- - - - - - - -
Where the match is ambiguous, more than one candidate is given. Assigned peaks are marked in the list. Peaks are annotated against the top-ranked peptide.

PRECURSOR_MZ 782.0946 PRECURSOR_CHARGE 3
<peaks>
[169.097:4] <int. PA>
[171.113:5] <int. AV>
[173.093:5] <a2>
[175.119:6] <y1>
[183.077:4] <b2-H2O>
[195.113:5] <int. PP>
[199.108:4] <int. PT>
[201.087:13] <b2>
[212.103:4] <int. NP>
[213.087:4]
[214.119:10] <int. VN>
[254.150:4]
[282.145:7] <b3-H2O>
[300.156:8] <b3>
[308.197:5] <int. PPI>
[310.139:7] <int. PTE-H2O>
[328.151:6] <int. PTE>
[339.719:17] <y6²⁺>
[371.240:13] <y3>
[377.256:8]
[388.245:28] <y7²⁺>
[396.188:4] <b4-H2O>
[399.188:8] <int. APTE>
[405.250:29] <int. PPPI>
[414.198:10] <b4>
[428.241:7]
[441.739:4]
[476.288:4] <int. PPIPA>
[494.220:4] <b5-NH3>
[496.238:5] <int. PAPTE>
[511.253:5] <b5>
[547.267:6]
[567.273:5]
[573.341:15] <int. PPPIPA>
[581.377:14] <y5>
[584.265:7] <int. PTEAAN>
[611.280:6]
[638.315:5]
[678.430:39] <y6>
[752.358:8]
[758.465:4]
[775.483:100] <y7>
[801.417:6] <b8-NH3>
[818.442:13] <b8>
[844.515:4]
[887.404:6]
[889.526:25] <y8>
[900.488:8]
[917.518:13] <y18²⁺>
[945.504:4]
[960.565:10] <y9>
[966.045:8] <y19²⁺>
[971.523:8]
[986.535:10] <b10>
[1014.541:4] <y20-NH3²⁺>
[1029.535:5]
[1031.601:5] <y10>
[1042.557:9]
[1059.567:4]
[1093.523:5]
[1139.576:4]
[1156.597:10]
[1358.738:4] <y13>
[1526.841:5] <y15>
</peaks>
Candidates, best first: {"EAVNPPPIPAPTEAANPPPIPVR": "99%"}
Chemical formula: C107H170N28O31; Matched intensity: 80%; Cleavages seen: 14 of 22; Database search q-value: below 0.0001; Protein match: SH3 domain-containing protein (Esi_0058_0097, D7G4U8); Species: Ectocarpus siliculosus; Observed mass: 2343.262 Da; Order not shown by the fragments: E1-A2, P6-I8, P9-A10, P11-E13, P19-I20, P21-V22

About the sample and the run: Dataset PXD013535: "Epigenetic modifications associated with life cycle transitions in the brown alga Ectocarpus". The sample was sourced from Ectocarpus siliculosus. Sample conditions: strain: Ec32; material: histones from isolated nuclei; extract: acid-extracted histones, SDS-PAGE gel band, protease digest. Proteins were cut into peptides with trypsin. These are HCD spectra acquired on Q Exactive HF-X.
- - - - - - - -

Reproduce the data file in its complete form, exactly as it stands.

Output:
Where the match is ambiguous, more than one candidate is given. Assigned peaks are marked in the list. Peaks are annotated against the top-ranked peptide.

PRECURSOR_MZ 782.0946 PRECURSOR_CHARGE 3
<peaks>
[169.097:4] <int. PA>
[171.113:5] <int. AV>
[173.093:5] <a2>
[175.119:6] <y1>
[183.077:4] <b2-H2O>
[195.113:5] <int. PP>
[199.108:4] <int. PT>
[201.087:13] <b2>
[212.103:4] <int. NP>
[213.087:4]
[214.119:10] <int. VN>
[254.150:4]
[282.145:7] <b3-H2O>
[300.156:8] <b3>
[308.197:5] <int. PPI>
[310.139:7] <int. PTE-H2O>
[328.151:6] <int. PTE>
[339.719:17] <y6²⁺>
[371.240:13] <y3>
[377.256:8]
[388.245:28] <y7²⁺>
[396.188:4] <b4-H2O>
[399.188:8] <int. APTE>
[405.250:29] <int. PPPI>
[414.198:10] <b4>
[428.241:7]
[441.739:4]
[476.288:4] <int. PPIPA>
[494.220:4] <b5-NH3>
[496.238:5] <int. PAPTE>
[511.253:5] <b5>
[547.267:6]
[567.273:5]
[573.341:15] <int. PPPIPA>
[581.377:14] <y5>
[584.265:7] <int. PTEAAN>
[611.280:6]
[638.315:5]
[678.430:39] <y6>
[752.358:8]
[758.465:4]
[775.483:100] <y7>
[801.417:6] <b8-NH3>
[818.442:13] <b8>
[844.515:4]
[887.404:6]
[889.526:25] <y8>
[900.488:8]
[917.518:13] <y18²⁺>
[945.504:4]
[960.565:10] <y9>
[966.045:8] <y19²⁺>
[971.523:8]
[986.535:10] <b10>
[1014.541:4] <y20-NH3²⁺>
[1029.535:5]
[1031.601:5] <y10>
[1042.557:9]
[1059.567:4]
[1093.523:5]
[1139.576:4]
[1156.597:10]
[1358.738:4] <y13>
[1526.841:5] <y15>
</peaks>
Candidates, best first: {"EAVNPPPIPAPTEAANPPPIPVR": "99%"}
Chemical formula: C107H170N28O31; Matched intensity: 80%; Cleavages seen: 14 of 22; Database search q-value: below 0.0001; Protein match: SH3 domain-containing protein (Esi_0058_0097, D7G4U8); Species: Ectocarpus siliculosus; Observed mass: 2343.262 Da; Order not shown by the fragments: E1-A2, P6-I8, P9-A10, P11-E13, P19-I20, P21-V22

About the sample and the run: Dataset PXD013535: "Epigenetic modifications associated with life cycle transitions in the brown alga Ectocarpus". The sample was sourced from Ectocarpus siliculosus. Sample conditions: strain: Ec32; material: histones from isolated nuclei; extract: acid-extracted histones, SDS-PAGE gel band, protease digest. Proteins were cut into peptides with trypsin. These are HCD spectra acquired on Q Exactive HF-X.